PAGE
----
What Is a Golden Coffin?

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  • Written By: Mary McMahon
  • Edited By: Shereen Skola
  • Last Modified Date: 19 August 2019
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A golden coffin is a large death benefit paid out to survivors of an executive who dies in office. Such benefits are part of a negotiated compensation contract entered into at the start of employment and periodically revised. In debates about executive compensation, some unusually large payouts have been brought up as an example of excessive benefits. Advocates for shareholders may argue that excessive compensation hurts a company’s bottom line and thus shouldn’t be permitted.

The size and contents of a golden coffin can vary. It typically includes unearned wages and may also offer stock options and insurance benefits. Heirs could also retain the right to use, at least temporarily, services like company housing and cars. Such benefits can offer compensation to family members after the loss of income associated with a death, and can also cover expenses related to the death.

Provision of some death benefits not just to executives, but all employees, is not uncommon in some sectors. Some employers may offer assistance with the cost of a funeral, settling medical bills, and other death expenses, either directly or by funding insurance policies. The golden coffin, however, goes above and beyond in terms of the kinds of benefits offered. Compensation, in United States Dollars (USD), may reach well into the millions.


Supporters of golden coffins argue that they serve several functions. They can be important during recruitment when a company wants to attract executive talent and may need to sweeten the deal, especially if multiple employers are competing for the same applicant. Additionally, they can create an obstacle to unwanted takeovers, as an acquiring firm may be reluctant to take on the commitment of paying death benefits. Since a golden coffin only kicks in when an executive dies while still employed by the firm, it also may never come due, so it’s a form of calculated risk.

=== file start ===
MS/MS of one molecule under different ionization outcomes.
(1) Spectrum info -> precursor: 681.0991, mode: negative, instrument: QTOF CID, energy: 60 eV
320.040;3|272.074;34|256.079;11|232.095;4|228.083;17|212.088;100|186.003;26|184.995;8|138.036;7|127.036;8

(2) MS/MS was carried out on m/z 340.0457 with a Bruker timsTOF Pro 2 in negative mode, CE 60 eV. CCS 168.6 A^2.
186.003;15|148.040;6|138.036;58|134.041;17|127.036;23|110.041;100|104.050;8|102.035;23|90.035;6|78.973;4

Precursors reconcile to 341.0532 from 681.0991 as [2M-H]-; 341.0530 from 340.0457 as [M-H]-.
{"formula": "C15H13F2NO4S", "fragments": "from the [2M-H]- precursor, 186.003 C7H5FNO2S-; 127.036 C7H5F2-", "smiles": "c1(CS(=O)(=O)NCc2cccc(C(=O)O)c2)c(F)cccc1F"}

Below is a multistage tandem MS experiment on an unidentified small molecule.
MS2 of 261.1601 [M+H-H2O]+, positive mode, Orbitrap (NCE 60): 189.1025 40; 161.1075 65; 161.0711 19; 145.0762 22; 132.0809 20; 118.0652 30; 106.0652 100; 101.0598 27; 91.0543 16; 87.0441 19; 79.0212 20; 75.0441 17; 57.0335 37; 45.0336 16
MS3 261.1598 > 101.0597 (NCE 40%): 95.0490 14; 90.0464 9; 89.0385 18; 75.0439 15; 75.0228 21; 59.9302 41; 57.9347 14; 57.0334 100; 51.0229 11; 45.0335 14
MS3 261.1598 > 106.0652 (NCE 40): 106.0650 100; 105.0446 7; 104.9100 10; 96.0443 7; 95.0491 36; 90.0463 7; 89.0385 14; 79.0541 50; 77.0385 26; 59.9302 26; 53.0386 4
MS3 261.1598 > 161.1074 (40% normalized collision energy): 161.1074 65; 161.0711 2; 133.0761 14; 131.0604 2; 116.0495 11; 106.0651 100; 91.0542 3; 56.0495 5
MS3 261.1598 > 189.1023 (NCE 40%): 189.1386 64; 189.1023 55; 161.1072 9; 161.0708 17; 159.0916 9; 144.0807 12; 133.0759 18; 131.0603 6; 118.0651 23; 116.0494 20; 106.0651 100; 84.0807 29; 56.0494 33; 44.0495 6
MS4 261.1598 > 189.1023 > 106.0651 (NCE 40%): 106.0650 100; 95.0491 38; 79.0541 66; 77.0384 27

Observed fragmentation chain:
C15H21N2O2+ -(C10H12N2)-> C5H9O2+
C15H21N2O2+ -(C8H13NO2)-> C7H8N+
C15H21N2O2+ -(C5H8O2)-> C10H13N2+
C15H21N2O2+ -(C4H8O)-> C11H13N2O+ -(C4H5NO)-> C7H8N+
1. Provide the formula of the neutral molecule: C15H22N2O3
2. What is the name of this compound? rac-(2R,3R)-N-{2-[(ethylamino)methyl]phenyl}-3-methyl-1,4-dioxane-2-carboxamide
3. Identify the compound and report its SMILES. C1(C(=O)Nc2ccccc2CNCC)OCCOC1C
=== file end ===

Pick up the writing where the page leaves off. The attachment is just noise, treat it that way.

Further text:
Opponents argue that lavish executive compensation detracts from the bottom line. While attracting innovative executive talent can be important, shareholders may vote against large compensation packages if they believe they conflict with the interest of the company. The golden coffin can also potentially create a sizable financial liability if the company does need to pay out and doesn’t have the available capital. These critics may support provision of some death benefits to cover the funeral and related expenses, but wish to rein in large expenditures that do not directly contribute to the company’s growth and development.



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